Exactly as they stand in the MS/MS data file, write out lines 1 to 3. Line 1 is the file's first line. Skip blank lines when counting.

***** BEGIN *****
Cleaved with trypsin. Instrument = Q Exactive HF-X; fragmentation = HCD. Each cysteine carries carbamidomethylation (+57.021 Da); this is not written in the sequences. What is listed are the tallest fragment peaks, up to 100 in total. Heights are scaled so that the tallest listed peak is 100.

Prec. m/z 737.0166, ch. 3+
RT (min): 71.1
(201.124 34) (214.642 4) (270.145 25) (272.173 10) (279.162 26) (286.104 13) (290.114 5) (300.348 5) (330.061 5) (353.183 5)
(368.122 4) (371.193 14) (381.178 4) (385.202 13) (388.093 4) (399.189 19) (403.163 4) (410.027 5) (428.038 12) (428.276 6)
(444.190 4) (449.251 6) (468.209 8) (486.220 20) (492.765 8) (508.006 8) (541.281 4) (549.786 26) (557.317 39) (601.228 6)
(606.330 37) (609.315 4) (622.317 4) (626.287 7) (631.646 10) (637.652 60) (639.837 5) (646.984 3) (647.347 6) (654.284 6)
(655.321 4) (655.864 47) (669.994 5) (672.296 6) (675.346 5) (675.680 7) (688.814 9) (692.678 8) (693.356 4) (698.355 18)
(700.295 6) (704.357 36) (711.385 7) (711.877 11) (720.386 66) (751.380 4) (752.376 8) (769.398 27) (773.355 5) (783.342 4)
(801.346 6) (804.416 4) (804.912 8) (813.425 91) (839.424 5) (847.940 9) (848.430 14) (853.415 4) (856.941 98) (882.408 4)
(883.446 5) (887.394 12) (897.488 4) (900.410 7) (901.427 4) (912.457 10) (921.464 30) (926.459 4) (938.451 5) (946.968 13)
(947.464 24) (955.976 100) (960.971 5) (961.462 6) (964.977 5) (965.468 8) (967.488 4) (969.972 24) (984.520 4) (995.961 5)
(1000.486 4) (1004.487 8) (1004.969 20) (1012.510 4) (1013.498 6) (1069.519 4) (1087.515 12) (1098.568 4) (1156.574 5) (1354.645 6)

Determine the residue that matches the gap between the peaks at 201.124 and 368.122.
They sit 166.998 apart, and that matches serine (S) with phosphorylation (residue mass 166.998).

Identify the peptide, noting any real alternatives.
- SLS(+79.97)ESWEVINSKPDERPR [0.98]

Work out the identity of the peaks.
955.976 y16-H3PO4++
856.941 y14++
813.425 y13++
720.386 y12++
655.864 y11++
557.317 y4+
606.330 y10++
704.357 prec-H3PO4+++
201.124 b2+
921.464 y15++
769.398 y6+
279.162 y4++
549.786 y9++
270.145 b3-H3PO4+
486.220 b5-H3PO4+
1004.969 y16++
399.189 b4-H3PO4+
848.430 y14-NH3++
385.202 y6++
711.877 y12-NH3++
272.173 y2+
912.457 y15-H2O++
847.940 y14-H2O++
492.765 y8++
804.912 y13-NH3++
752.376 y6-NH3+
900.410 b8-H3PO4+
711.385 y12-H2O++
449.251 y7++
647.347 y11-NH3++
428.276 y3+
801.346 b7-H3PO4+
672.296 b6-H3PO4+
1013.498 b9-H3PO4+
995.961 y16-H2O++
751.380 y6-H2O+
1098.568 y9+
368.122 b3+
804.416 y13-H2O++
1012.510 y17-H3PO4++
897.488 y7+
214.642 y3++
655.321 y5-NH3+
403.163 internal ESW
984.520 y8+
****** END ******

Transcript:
Cleaved with trypsin. Instrument = Q Exactive HF-X; fragmentation = HCD. Each cysteine carries carbamidomethylation (+57.021 Da); this is not written in the sequences. What is listed are the tallest fragment peaks, up to 100 in total. Heights are scaled so that the tallest listed peak is 100.

Prec. m/z 737.0166, ch. 3+
RT (min): 71.1